|a newbie's dumb question... email@example.com (2001-07-18)|
|Re: a newbie's dumb question... firstname.lastname@example.org (Vinay Kakade) (2001-07-23)|
|Re: a newbie's dumb question... email@example.com (Joachim Durchholz) (2001-07-23)|
|Re: a newbie's dumb question... firstname.lastname@example.org (2001-07-23)|
|Re: a newbie's dumb question... email@example.com (ThaFacka) (2001-07-23)|
|Re: a newbie's dumb question... firstname.lastname@example.org (2001-07-27)|
|Re: a newbie's dumb question... email@example.com (James Grosbach) (2001-07-30)|
|From:||"Joachim Durchholz" <firstname.lastname@example.org>|
|Date:||23 Jul 2001 02:19:24 -0400|
|Posted-Date:||23 Jul 2001 02:19:24 EDT|
Sunny <email@example.com> wrote:
> I just strated to use lex and yacc to make a compiler for PICmicro
> assembler. I have gathered enough materials for lex and yacc over the
> internet. But I still don't have a slight idea of making a compiler
> though. I've sort of done the lex part, creating token and stuff. But
> I can't do the yacc part yet.
If your assembler is the usual tabular layout, parsing it is so trivial
that you don't need a parser generator like yacc.
> A friend of mine has done it for 68HC11. His compiler reads the whole
> code first and stack it, then finds any errors. Is it a good way? Or
> is there another way??
It's a trade-off. That way, he has all information readily available
(good if you want to report errors like "JMP target appears nowhere"
or similar nonlocal stuff). Uses up more memory, could become a slight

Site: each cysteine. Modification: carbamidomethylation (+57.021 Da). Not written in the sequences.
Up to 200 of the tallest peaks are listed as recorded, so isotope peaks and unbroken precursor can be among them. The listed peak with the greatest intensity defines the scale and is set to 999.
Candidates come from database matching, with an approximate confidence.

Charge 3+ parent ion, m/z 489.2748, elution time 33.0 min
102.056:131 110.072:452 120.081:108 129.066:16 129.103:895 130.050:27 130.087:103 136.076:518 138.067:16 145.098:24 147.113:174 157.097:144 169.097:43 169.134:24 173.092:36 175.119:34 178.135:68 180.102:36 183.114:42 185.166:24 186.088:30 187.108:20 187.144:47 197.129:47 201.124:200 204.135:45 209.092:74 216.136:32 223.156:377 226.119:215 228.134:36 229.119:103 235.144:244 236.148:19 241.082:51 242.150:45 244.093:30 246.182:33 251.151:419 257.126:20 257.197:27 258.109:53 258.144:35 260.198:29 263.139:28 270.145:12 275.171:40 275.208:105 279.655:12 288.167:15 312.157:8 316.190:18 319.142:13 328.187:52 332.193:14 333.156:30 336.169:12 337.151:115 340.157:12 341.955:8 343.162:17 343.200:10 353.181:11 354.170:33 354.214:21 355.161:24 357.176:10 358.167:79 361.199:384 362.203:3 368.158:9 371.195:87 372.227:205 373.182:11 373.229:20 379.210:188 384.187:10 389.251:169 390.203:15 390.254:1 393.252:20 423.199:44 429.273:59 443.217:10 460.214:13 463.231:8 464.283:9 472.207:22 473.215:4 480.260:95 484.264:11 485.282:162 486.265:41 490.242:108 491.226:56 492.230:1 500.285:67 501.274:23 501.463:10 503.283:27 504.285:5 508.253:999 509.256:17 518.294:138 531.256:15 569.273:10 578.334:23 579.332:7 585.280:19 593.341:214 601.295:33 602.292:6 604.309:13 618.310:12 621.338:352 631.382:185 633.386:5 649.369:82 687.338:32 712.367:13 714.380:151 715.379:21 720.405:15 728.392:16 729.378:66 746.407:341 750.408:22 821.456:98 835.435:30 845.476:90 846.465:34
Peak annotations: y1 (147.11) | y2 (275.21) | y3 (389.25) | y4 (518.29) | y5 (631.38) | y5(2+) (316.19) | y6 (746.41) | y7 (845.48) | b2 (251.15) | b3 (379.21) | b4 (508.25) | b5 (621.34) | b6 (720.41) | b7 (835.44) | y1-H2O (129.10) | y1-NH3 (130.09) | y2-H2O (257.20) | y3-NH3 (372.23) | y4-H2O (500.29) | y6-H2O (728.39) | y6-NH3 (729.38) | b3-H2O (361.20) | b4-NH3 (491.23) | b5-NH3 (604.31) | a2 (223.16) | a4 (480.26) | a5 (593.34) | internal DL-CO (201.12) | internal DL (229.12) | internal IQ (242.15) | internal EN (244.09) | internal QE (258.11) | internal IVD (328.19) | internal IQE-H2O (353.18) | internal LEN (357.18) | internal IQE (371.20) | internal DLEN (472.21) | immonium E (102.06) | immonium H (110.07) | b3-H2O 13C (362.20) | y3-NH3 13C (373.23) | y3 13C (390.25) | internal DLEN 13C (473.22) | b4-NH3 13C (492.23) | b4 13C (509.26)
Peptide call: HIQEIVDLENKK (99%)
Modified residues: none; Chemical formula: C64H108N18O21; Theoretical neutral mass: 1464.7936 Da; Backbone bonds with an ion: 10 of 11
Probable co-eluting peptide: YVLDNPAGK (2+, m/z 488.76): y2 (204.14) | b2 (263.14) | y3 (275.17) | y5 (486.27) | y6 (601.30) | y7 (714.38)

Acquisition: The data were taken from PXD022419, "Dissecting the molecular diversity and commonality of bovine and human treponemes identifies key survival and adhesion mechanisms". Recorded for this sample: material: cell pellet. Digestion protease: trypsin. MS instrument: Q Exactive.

problem if the assembler code is huge (e.g. assembly generated by a
compiler), or if the compilation happens on a very small machine.
(Memory was more important just a few years ago, but it's usually not
a serious problem anymore.)
> And the errors.. I spent a lot of hours to seek any clues about
> error-checking. I found one compiler which had over 200 error
> messages... I can only think of branch range errors, labeling errors
> and nothing else. Can any of you give me some ideas??
Write a parser that identifies the various columns of the assembly; the
error cases will fall out naturally.
Finding the error cases is easy; printing understandable messages might
be more of a challenge.
> Finally, parsers. I sort of understand that it's hierarchical and it
> eventually comes down to the token that the lex makes. Is that all
> there is to it? So am I just need to find the types of grammars (eg
> opcode label, label opcode number)??
Parsers are much more important if you have languages with nested
structures. For assembly, there isn't much to them. (Unless you have a
sophisticated macro processor in your assembler. Macro language can be
complicated enough to warrant using a parser generator.)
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